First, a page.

If you’ve got the lampshade making bug and have mastered your craft, it might be time to start thinking how you can make money from your favourite hobby and also share your passion for making lampshades.
The most obvious option is to make and sell lampshades. Even if you don’t follow this route, teaching others how to make lampshades is a super satisfying way to pass on your knowledge and skills and spend time in the company of other keen crafters.
Essentials of setting up a workshop
Although, we’re going to talk about the best ways of promoting your workshop, here’s some essentials of setting up a workshop to consider:
- Think about the location – is it easy to get too? Does it have good parking and transport links. Also consider disabled access.
- Think about the space – is the space suitable? For lampshade making you’ll need a 1 metre table for every student and good lighting. Anywhere from the upstairs of your local pub to a school hall is a possibly, but these two things are key.
- Think about the tools you need – you’ll need a pair of fabric scissors or craft knife and cutting mat per person along with an extra pair of scissors per person for cutting tape
- Think about the materials – this one’s a little easier as Dannell’s offer a lampshade making workshop pack that includes everything you need to make up 30 shades including brilliant step by step instruction sheet, lampshade making PVC, tape, finishing tools and lampshade rings. Available in 20cm (50 shade pack) , 30 cm, 40cm (both 30 shade pack), and now the NEW double-sided PVC lampshade packs in 20cm (50 shade pack) and 30cm (30 shade pack), you’ll have plenty to run a number of workshops.
- Think about the preparation – if you’re a first time teacher or not used to speaking publicly or in front of a group, gather a few willing friends together and run a mini workshop at home. Have a timed plan and try to stick to it, but make notes and ask for feedback to build on your plans.
Setting out your stall
You have your plan, your Needcraft workshop pack and have tested out your workshop on friends (who obviously loved it!) but where do you start with promotion? And when?
For the ‘when’, the earlier the better. Busy lives mean that diaries get booked up well in advance. To attract potential customers there’s no limit on how early you can advertise. Three and even six months is a totally acceptable time frame to work with.
Creating a mini brand
Not essential but if you want to make your workshop look professional and stand out, think about using a simple tool like Canva, which is free and easy to use and can help you create attractive graphics. You can choose from a range of sizes for each social media platform and even design flyers and posters, with easy to use templates.
Alternatively, take a couple of clear bright photos of your best lampshades on your phone or camera and use these to advertise your workshop. Make sure that what you take a photo of is the type and size of shade you’ll be making, as you don’t want to mislead people!
For ticketing it’s best to go digital as people are much more likely to book online than by calling a number on a flyer and there are plenty of options to use. Eventbrite is the largest of these and while it’s free to use, if you’re charging for tickets its fees are 3.5% of the ticket price + £0.49 per paid ticket price. Biletto however charges a monthly fee of £9 +VAT for the occasional user. Others to look at are Eventzilla and The Little Box Office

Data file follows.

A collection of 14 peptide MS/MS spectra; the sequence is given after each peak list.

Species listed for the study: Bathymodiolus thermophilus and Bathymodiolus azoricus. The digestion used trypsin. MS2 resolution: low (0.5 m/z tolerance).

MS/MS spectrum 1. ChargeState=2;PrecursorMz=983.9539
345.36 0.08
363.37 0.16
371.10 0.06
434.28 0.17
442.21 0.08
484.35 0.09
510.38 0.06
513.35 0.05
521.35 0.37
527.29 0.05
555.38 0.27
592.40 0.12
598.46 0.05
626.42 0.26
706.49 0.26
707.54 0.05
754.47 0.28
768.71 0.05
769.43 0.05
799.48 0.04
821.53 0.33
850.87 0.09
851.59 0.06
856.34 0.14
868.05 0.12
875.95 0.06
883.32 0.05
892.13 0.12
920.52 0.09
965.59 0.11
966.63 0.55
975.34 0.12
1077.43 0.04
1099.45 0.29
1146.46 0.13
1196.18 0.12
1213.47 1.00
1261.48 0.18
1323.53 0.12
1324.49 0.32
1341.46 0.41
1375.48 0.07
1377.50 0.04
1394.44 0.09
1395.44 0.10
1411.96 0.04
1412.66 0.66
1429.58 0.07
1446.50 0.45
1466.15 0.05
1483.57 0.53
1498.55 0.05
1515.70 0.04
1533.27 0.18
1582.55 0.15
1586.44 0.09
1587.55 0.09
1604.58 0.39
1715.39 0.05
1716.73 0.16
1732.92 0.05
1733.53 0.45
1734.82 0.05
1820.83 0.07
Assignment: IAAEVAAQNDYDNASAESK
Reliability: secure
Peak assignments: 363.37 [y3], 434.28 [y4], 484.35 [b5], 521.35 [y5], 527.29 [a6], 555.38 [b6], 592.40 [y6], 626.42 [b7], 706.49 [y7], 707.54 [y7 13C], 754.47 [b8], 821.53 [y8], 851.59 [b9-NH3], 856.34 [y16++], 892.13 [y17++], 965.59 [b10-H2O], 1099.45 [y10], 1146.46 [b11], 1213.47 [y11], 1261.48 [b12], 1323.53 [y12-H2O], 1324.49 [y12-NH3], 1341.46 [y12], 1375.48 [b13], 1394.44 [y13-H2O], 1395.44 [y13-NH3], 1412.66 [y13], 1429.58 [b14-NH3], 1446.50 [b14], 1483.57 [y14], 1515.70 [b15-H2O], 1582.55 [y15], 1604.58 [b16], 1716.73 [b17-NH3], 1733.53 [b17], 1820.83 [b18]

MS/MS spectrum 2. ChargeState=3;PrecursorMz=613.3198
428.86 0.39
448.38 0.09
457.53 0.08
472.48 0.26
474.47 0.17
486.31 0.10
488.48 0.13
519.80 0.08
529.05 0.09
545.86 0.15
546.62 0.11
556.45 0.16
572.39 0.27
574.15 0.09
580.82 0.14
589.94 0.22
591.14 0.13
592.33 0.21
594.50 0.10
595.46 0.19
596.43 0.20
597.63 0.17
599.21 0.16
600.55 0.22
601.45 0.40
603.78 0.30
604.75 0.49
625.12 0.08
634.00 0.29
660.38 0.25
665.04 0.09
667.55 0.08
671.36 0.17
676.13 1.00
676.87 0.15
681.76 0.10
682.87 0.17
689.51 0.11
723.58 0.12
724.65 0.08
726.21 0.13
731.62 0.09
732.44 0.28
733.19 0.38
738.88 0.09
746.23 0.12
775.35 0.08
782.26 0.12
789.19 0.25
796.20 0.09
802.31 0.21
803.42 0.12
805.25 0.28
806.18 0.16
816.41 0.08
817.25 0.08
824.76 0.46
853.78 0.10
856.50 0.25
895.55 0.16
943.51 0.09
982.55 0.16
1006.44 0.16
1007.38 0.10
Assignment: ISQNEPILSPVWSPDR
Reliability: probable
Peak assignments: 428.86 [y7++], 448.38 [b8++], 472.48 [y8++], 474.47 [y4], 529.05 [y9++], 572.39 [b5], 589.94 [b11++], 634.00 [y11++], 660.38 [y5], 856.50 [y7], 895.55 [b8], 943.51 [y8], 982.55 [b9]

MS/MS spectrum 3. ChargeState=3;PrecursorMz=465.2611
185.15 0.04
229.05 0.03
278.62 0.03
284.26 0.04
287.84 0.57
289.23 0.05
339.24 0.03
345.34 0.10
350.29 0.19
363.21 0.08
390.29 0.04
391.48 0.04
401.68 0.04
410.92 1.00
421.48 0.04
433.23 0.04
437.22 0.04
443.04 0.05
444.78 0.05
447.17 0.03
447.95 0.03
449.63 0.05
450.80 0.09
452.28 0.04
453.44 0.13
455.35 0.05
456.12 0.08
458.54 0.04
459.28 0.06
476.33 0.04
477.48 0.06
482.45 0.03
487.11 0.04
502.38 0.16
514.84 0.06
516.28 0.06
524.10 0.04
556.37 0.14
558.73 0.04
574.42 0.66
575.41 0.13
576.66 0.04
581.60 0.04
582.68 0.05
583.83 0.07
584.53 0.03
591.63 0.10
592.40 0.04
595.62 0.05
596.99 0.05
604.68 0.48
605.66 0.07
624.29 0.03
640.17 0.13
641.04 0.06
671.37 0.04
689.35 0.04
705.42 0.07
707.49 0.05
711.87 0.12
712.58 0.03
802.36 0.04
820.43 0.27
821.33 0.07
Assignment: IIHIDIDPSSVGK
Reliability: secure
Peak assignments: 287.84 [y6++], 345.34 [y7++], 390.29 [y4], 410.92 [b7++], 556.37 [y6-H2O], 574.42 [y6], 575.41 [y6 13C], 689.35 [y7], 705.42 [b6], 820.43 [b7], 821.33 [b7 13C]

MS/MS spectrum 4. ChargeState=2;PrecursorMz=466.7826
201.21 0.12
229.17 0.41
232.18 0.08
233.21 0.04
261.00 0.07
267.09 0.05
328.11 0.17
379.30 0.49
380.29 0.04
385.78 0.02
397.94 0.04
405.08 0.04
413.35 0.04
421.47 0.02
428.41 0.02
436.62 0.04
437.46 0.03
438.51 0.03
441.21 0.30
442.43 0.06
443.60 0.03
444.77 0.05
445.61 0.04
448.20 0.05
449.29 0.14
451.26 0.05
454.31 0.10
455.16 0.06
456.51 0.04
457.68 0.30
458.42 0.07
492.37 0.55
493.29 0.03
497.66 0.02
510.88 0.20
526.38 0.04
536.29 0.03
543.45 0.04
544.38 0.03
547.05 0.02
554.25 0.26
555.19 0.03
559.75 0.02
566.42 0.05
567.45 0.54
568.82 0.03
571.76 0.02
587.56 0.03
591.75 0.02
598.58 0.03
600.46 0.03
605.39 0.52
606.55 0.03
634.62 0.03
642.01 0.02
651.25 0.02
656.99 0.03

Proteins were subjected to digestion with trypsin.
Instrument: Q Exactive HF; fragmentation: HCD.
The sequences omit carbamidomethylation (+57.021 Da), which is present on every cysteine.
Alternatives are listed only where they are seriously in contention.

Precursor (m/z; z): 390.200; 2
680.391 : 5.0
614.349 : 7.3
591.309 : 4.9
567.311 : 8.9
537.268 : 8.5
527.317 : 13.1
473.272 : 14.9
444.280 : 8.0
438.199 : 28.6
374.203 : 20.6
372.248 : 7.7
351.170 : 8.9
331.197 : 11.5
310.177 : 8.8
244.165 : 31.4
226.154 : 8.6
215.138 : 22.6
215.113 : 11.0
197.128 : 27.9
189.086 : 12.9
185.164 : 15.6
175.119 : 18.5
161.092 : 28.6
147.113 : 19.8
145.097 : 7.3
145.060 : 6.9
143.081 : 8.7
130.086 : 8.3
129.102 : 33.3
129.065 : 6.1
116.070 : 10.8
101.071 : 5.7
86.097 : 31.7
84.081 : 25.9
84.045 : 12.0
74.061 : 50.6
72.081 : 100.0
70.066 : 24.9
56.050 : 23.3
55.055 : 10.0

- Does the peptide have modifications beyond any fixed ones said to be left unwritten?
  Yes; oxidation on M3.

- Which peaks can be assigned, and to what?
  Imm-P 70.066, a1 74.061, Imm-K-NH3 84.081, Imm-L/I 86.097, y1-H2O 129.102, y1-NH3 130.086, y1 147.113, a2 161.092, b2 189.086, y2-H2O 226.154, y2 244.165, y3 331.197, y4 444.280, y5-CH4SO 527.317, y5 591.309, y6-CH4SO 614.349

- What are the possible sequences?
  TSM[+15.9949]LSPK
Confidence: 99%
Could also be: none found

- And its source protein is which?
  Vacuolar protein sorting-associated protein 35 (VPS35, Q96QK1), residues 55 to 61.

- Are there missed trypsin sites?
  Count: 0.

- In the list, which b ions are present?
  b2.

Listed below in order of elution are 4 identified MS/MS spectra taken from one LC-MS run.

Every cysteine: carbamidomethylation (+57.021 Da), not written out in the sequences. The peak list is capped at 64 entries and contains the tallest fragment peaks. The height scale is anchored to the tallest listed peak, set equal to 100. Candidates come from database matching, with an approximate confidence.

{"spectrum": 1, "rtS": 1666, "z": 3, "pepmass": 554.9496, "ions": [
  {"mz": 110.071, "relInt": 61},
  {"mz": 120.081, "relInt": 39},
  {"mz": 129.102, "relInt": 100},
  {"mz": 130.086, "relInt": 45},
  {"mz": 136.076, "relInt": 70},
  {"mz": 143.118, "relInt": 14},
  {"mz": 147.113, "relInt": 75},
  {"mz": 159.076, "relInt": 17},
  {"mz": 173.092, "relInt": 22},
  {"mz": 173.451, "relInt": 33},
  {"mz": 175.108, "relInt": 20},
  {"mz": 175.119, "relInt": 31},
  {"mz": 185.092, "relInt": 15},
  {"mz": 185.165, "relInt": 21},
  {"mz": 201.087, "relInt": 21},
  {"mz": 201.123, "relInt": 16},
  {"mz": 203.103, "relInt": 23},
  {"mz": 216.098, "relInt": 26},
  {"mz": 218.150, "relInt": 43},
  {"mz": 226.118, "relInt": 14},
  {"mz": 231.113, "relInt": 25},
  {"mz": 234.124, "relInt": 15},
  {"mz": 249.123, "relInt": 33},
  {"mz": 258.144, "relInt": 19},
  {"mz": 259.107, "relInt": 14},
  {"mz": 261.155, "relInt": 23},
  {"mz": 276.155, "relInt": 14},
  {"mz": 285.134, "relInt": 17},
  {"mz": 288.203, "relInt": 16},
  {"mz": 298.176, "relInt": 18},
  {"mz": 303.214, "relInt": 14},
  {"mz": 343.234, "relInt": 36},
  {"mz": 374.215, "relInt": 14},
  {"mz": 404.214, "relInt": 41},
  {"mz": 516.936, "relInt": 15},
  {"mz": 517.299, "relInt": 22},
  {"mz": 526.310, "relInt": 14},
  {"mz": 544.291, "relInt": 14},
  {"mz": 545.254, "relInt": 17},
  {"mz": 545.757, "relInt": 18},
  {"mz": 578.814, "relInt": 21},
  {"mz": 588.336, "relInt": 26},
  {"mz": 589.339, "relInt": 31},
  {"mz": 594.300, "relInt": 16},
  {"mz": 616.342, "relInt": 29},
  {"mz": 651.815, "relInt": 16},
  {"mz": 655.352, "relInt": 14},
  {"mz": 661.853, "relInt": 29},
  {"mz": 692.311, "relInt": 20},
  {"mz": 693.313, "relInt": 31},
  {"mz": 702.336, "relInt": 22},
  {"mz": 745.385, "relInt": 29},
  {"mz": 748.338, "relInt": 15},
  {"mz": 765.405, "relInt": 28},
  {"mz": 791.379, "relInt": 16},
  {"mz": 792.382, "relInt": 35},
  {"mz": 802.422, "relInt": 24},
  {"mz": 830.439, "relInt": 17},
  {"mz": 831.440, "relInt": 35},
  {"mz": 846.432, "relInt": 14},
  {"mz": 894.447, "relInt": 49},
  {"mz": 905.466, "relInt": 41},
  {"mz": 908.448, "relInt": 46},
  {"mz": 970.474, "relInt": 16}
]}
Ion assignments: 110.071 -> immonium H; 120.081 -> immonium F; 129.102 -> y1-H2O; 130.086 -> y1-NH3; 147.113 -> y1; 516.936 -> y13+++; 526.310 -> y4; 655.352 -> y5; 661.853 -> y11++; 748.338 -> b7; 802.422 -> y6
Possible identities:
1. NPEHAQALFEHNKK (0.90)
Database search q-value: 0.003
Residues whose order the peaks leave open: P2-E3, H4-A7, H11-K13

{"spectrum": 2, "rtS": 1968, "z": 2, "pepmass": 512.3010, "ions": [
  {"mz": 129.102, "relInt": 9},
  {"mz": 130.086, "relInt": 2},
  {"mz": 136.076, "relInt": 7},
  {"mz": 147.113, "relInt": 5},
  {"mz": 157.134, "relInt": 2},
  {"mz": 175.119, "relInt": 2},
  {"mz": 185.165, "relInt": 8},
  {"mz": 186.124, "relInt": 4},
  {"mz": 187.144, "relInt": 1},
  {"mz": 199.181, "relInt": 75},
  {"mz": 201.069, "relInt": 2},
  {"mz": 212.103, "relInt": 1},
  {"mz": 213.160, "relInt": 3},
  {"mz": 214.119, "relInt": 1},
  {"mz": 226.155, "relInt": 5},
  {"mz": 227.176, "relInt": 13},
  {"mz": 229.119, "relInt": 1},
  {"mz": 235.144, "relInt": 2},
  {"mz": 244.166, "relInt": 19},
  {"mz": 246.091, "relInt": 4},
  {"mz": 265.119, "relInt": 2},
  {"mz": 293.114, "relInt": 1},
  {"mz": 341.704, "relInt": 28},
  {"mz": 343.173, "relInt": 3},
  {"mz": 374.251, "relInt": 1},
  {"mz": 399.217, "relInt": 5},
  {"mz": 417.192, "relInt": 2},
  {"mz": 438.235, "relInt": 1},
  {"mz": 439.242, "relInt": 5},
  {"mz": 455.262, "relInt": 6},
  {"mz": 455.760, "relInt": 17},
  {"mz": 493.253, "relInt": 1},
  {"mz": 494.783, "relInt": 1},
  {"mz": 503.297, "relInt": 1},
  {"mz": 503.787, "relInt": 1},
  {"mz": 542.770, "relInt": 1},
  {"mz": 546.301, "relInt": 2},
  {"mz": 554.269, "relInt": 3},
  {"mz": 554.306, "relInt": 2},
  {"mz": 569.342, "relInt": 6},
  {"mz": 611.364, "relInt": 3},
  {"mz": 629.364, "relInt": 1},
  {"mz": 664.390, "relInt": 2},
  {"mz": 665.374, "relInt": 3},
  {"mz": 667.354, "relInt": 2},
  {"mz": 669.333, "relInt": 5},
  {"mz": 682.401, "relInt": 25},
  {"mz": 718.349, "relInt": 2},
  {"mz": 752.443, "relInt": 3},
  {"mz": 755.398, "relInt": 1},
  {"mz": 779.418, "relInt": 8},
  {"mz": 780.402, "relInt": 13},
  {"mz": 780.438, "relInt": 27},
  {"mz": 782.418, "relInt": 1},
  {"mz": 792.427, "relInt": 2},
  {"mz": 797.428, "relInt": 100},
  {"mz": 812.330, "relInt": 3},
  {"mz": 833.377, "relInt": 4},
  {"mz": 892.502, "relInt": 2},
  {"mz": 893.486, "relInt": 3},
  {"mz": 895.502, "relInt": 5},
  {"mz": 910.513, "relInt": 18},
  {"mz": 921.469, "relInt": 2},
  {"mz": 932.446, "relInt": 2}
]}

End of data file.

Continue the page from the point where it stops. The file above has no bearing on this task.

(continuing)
Set up a Facebook event and share this with all your friends. There’s also nothing wrong with asking friends to share this for you in the message, as they might know someone who’s interested from their own friendship groups. For Instagram and twitter start to share images of your beautiful handmade lampshades and share your ticketing web address on the bio (on Instagram) or in the post of Twitter.
Make sure you keep updating with regular posts, they don’t all have to be about advertising your workshop, but the more people see you posting, the more likely they are to be interested. Get creative and think of ways you can weave in mentioning any forthcoming workshop dates. Also think about a countdown nearer the time which allows you to mention and promote your workshop for a whole week or two!
Good old print!
Even in the digital age there is still customers to be found from a flyer on a café noticeboard or a poster in your local community centre. If your budget allows consider getting flyers printed and hand them out at the school gates or your local station.
If you sell at local craft fairs then make sure you have the workshop details clear and visible on your stand. Running a workshop is a great talking point as more often than not craft fair goers are makers too!
Both your workplace and those of your closest friends is a great place to pop up posters and leave flyer in the kitchen as you’ll reach more potential customer, with a wider range of interests – crafting hopefully being one of them.
After the event promotion
And to get ahead with promoting your next workshop, be sure to take lots of photos of your students in action (remember to ask permission first) and of the shades that they make. People smiling and having a good time will always attract the eye, so capture what’s great about your workshop and use on social media or to create your next event graphic.
What they say
Post up people shade on your social platforms and tag in your students, which will make them really proud of what they’ve made and hopefully gain a positive comment or two about the workshop. Also don’t be afraid to ask for feedback – even by handing out a simple form.
All of these above will hopefully help you grow your lampshade making workshop audience and spread the word about the wonderful world of lampshade making!